The Australian Centre for Student Equity and Success acknowledges Indigenous peoples as the Traditional Owners of the lands on which our campuses are situated. With a history spanning 60,000 years as the original educators, Indigenous peoples hold a unique place in Australia. We recognise the importance of their knowledge and culture, and reflect the principles of participation, equity, and cultural respect in our work. We pay our respects to Elders past, present, and future, and consider it an honour to learn from our Indigenous colleagues, partners, and friends.

You are reading: University of New South Wales — ASPIRE

ASPIRE is a multifaceted outreach program working with 56 partner schools in educationally disadvantaged communities in Sydney and regional and remote New South Wales.

The program provides age-appropriate educational activities within a scaffolded learning framework, both in school and at the University of New South Wales (UNSW), to facilitate learning about university and the benefits of a university education. Activities address barriers faced by students from low socioeconomic status (SES) backgrounds in accessing university education. Integral to the program is the involvement of UNSW students as ASPIRE Ambassadors, acting as role models for school students.


ASPIRE aims to:

  • raise awareness and enable aspirations of students to participate in higher education
  • assist in raising the academic attainment of students
  • assist students to make informed decisions that are right for them for their progression to higher education
  • address some of the barriers that prevent students from accessing higher education.

The program raises aspirations and builds capacity of people from low SES backgrounds by developing activities in partnership with primary and secondary schools and thereby complies with the Partnerships component of the Higher Education Participation and Partnerships Program (HEPPP).

UNSW ASPIRE Coordinator quote

Activities and Progress

ASPIRE takes an innovative approach to addressing inequity of access to university.

  • It is multifaceted and multidimensional, addressing significant barriers in a way relevant to the communities in which it works. The program is not a ‘one-size-fits-all’ and regularly introduces new elements depending on the context of the particular schools, for example the Homework Centre in Condobolin which operates two nights per week.
  • It undertakes a practice-led and practice-informed research approach including: embedding ASPIRE officers in communities and providing online reading mentors for remote Kindergarten to Year 3 students; online mentoring for middle secondary school students; and STEM development for teachers. Ethics approved research undertaken as part of the program has been introduced to inform both ASPIRE and sector-wide programs.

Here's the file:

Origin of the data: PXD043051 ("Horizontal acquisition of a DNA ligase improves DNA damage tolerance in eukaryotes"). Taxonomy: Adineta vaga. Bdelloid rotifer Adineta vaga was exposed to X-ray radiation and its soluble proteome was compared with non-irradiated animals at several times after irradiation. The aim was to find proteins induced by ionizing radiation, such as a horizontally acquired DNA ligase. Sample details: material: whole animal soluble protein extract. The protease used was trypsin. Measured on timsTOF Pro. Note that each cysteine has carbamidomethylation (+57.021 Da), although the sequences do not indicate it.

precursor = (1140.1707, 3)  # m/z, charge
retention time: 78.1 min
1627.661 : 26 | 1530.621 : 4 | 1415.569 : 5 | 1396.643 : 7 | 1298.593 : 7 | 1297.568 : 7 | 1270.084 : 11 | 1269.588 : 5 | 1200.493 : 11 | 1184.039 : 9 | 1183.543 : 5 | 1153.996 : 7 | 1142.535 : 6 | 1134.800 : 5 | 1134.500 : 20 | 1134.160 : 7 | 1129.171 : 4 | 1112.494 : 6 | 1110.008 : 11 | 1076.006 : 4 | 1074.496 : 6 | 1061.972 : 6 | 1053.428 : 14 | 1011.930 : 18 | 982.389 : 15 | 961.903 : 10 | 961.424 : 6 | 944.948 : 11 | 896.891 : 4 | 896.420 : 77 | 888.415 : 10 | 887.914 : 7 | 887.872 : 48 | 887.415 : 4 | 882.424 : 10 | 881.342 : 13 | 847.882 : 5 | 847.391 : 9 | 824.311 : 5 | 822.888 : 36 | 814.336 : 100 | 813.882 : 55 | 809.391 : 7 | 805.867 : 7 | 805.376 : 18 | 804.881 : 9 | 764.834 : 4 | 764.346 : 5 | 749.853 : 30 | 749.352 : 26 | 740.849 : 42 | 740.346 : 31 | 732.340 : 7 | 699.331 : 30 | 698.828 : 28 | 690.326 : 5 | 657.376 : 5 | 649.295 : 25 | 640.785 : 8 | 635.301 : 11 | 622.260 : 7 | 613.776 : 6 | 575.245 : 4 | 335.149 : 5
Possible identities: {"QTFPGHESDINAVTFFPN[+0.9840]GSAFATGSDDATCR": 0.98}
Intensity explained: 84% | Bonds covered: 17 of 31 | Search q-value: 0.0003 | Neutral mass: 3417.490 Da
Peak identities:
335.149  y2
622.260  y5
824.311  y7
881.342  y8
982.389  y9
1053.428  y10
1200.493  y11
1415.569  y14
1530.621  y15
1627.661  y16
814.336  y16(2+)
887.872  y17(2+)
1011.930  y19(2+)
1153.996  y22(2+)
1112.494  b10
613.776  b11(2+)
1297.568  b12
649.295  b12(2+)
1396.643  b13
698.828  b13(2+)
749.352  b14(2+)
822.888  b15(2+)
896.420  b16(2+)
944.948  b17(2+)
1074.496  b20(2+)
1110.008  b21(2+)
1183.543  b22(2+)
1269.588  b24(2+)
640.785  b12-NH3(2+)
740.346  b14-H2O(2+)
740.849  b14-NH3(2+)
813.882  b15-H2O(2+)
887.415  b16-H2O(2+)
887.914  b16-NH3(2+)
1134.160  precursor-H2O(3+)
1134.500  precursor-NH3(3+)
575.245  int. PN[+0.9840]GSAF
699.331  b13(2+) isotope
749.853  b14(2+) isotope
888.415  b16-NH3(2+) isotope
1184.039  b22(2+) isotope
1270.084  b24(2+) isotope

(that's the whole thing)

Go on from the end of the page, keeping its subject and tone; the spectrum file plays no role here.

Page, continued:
• It uses both traditional face-to-face engagement methods, and other methods such as online initiatives to reach remote
    communities more often and address the barriers of distance. The program is currently experimenting with augmented and virtual reality.
  • It engages longitudinally with the same communities over a number of years. The whole school is engaged, with scaffolded activities in class for every age group from Kindergarten to Year 12. At key points students are brought on campus and into Sydney for residential experiences.


Since 2010, ASPIRE has engaged with over 45,000 students. Offer rates for students from ASPIRE’s schools to university have increased by over 120 per cent from 2010–16. Data from this same period shows that university offers are being made to students from ASPIRE schools that had very low offer rates prior to ASPIRE’s involvement in 2010. Schools that had a higher number of students receiving offers have significantly increased their offer rates by up to 90 per cent and in one
case offers increased threefold.

There has also been a 50 per cent increase in the range of universities making offers to students from ASPIRE schools as well as in the range of degree programs offered. This suggests that students have greater awareness of the range of university programs available and are obtaining the entry requirements for a broader range of institutions.

UNSW ASPIRE outcomes

Sustainable Impacts

The multifaceted, longitudinal approach working with the same group of schools over a number of years has enabled the program to:

  • build strong and lasting relationships within communities
  • engage multiple times with students
  • ensure that the workshops and interactions are tailored to address barriers and provide students with targeted information to make informed decisions about their future, particularly in the later senior years.

Successful longitudinal engagement requires the commitment of government, the institution and buy-in from the communities. Through working with the same schools over an extended period of time, ASPIRE has been able to build trust and buy-in within communities. As a result, schools have chosen to remain part of ASPIRE and are very willing to pilot new aspects of the program. Contact with ASPIRE Ambassadors (current university students) has contributed to overcoming barriers to entering higher education and to students beginning to see themselves at university.

This case study was one of 35 featured in the NCSEHE’s 2017 publication Higher Education Participation and Partnerships Program: Seven Years On.